|Author||Chowdhury F, Bhuiyan TR, Akter A, Bhuiyan MS, Khan AI, Tauheed I, Ahmed T, Ferdous J, Dash P, Basher SR, Hakim A, Lynch J, Kim JH, Excler JL, Kim DR, Clemens JD, Qadri F|
|Title||Augmented immune responses to a booster dose of oral cholera vaccine in Bangladeshi children less than 5 years of age: Revaccination after an interval of over three years of primary vaccination with a single dose of vaccine.|
|Month / Year||01/2020|
|Vol (No)||38 (7)|
|Page||1753 ~ 61|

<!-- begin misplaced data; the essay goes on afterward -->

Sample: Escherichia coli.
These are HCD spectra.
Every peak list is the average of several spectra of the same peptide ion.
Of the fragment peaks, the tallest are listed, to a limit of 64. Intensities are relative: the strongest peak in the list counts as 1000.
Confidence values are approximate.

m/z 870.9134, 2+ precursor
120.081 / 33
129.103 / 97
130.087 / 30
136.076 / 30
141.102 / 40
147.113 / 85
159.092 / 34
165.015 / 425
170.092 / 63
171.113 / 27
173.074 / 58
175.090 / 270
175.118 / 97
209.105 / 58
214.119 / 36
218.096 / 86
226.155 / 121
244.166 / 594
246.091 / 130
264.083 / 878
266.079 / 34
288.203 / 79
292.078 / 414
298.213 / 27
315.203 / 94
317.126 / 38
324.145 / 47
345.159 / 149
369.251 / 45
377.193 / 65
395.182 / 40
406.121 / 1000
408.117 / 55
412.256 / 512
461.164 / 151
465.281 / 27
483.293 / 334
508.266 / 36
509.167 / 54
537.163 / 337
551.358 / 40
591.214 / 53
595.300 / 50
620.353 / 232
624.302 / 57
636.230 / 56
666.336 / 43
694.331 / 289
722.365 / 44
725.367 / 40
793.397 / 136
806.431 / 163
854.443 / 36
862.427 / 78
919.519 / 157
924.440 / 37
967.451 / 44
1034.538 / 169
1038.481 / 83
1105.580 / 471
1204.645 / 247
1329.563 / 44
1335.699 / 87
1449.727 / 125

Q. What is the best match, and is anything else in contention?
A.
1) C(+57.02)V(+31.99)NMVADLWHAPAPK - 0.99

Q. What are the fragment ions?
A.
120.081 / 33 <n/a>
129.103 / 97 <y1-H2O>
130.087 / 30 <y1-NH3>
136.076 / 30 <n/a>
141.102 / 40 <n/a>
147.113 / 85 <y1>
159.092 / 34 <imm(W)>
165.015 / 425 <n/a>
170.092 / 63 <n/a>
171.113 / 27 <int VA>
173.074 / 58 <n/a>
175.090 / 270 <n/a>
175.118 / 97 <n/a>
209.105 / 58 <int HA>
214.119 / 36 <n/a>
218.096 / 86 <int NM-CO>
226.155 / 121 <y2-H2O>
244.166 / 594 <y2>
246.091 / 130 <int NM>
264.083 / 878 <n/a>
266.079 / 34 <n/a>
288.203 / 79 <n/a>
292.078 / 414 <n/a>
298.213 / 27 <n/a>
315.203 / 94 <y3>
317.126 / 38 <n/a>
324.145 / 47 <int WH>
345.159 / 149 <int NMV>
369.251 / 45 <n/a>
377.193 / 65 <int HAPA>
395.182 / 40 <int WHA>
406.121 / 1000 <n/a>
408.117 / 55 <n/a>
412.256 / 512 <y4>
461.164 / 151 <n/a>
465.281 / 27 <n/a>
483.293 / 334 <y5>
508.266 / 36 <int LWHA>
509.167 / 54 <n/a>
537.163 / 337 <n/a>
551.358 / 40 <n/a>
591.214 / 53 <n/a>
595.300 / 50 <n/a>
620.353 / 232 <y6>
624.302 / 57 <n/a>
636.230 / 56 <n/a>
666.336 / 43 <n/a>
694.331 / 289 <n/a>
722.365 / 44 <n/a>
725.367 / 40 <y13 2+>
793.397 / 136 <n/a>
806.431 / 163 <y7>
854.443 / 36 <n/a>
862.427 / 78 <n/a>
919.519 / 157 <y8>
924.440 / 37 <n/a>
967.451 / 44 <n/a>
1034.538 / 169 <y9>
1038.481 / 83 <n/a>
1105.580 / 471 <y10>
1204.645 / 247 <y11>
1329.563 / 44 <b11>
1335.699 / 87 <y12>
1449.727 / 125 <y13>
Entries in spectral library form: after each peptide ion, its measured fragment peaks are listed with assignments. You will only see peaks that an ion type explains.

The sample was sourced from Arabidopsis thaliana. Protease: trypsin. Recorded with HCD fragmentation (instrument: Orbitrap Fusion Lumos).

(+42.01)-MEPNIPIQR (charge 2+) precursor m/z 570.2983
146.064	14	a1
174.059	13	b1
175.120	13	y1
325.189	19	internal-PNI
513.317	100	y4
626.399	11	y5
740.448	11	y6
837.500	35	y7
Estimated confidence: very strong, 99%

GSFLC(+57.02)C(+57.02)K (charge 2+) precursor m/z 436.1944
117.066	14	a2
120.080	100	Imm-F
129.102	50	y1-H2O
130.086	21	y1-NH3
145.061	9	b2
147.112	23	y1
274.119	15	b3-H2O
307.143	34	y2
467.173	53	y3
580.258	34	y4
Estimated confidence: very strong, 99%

We have earlier reported that a single dose of oral cholera vaccine (OCV) is protective in adults and children >/=5 years of age and sustained for 2 years. We enrolled participants (n = 240) from this study, between March-September 2017, over 3 years after receiving a primary single dose. Immune responses were measured in placebo group (Primary Immunization group: PI) and compared with those who received a single dose (Booster Immunization group: BI). The children were 4 to <5 years, 5 to 18 years. Blood was collected at day 0 (before vaccination) and after receiving 1st and 2nd doses of OCV. Overall, the BI and PI groups showed vibriocidal antibody response after 1st and 2nd dose of vaccination in all age groups to V. cholerae O1 and O139. Young children in the BI group showed significantly higher vibriocidal antibody response two weeks after receiving the first dose as compared to PI group to LPS. Elevated plasma IgA responses to LPS after the first dose were observed among the BI group compared to the PI group among the young children. Mucosal antibody responses measured in fecal extracts showed similar increases as that of vibriocidal and LPS responses in the BI group. These results suggest a single boosting dose of OCV generated immune response in primed population >5 years of age who had earlier received OCV. However, young children who had received OCV earlier, boosting after a single dose, resulted in increased immune responses compared to the PI group. Further studies are needed to assess protection obtained from different strategies, especially for young children and to determine the numbers of primary and booster doses needed. In addition, more information is needed regarding the optimum interval between primary and booster doses to plan future interventions for cholera control. ClinicalTrials.gov Identifier: NCT02027207.